over 3 years ago • 2 mins
The US stock market’s key index, the S&P 500, rose above the level at which it started 2020 this week – and it’s only about 5% away from February’s record high 🔥
Ever since the dramatic stock market selloff in March, investors have been encouraged by promises from major central banks and governments that they’d do whatever they could to shield companies and workers from the coronavirus pandemic. And more recently, those investors have been further emboldened by business reopenings – so much so they’ve been buying up stocks in their droves.
But not everyone feels the same way: others think stock markets are now “priced for perfection”, and that unexpected bad news – like job losses or business insolvencies – could derail the market’s recovery 🧐 That fear’s likely been compounded by this recovery’s dependence on big tech companies, which have helped the US's tech-focused index – the Nasdaq Composite – has risen 40% from its March lows to a record high this week.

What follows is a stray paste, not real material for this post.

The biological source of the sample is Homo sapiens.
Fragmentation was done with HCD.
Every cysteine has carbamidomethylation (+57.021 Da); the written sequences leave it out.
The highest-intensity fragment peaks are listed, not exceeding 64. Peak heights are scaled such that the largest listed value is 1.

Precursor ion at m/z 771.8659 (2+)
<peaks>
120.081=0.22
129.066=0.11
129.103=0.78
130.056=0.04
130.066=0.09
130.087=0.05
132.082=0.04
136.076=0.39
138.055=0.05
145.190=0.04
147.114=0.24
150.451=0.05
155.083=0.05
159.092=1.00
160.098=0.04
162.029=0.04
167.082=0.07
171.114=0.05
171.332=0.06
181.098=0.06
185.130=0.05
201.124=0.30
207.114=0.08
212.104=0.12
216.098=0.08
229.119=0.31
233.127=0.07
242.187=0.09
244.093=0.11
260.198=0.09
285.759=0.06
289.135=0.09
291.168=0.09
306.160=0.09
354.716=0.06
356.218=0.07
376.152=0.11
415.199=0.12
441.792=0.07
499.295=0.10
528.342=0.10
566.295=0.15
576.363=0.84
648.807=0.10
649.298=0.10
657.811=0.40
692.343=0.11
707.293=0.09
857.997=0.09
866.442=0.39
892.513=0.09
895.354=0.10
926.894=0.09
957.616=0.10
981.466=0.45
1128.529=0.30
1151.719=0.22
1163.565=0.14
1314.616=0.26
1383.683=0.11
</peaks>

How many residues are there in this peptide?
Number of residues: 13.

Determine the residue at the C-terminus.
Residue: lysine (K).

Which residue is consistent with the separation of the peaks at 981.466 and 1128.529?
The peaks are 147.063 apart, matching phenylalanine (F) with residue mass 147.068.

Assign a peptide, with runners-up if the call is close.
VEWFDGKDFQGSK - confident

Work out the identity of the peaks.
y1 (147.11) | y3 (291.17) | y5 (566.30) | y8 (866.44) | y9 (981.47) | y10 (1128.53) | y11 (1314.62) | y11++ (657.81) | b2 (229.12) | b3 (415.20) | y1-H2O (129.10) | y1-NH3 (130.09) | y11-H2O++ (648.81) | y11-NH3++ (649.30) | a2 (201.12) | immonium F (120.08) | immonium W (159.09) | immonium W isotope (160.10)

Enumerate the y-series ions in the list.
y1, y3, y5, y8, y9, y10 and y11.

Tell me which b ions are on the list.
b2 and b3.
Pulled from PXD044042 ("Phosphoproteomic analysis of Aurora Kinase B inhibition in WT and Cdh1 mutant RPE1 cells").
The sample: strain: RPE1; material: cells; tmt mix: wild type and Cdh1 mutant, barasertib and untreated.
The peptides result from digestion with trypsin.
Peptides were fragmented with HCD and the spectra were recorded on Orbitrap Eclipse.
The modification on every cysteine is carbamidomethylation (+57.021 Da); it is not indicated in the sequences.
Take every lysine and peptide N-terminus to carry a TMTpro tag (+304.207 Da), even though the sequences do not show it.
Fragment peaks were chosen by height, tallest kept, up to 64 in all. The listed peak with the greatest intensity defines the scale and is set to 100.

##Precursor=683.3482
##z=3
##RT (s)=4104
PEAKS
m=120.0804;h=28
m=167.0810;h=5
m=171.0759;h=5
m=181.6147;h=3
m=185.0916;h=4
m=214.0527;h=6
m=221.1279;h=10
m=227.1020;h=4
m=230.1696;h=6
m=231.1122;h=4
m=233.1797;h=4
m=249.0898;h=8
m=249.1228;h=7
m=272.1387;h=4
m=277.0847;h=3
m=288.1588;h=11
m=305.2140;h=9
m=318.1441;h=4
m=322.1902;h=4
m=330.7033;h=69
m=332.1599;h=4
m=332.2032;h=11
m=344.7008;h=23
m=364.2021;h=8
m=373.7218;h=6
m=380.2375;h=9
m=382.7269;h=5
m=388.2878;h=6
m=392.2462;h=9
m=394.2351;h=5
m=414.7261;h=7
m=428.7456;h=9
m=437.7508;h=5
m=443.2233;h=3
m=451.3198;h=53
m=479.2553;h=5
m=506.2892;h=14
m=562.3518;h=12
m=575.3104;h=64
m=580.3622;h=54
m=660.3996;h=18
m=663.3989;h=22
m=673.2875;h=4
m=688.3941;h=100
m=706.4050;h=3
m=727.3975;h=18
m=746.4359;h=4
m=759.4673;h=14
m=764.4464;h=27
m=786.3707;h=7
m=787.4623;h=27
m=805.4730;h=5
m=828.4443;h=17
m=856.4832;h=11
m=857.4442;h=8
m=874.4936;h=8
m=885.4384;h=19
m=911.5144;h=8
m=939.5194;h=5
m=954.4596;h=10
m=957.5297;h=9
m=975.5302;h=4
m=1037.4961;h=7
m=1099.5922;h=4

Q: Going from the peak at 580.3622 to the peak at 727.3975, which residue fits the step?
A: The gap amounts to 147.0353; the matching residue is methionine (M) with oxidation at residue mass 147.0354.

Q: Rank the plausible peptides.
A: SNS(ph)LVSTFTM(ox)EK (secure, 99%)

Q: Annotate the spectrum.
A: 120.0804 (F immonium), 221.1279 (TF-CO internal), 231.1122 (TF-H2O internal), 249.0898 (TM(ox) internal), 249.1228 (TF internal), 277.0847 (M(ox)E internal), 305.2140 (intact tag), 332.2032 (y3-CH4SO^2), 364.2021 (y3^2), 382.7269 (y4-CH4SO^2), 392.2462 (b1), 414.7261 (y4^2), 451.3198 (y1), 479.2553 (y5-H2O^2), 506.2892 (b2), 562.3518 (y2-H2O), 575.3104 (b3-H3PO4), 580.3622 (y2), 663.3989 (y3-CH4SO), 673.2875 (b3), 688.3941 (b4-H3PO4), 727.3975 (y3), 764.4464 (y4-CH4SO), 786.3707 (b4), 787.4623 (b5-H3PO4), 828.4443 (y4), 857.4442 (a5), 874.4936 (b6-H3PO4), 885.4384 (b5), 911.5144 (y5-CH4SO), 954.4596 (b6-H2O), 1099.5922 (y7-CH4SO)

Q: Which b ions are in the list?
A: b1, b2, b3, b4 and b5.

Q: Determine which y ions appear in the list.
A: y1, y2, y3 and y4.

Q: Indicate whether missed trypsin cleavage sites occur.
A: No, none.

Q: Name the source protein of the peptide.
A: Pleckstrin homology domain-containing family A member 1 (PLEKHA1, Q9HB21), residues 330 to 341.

Stock markets reflect what’s expected to happen in the economy before it actually does – and even then, they’re a better reflection of that economy’s biggest companies than the economy as a whole 🌐 That was driven home by the World Bank earlier this week, which now predicts the coronavirus-tanked global economy will shrink by 5.2% this year – the most since World War II, and an outcome that’ll force millions into poverty.
Some investors – like hedge funds – have positioned their investments so that if markets fall again, any losses will partly be offset by other assets using “put options” 📊 Puts give an investor the right to sell shares at a predetermined price, meaning they’ll be able to recoup some losses from the fall of the shares themselves.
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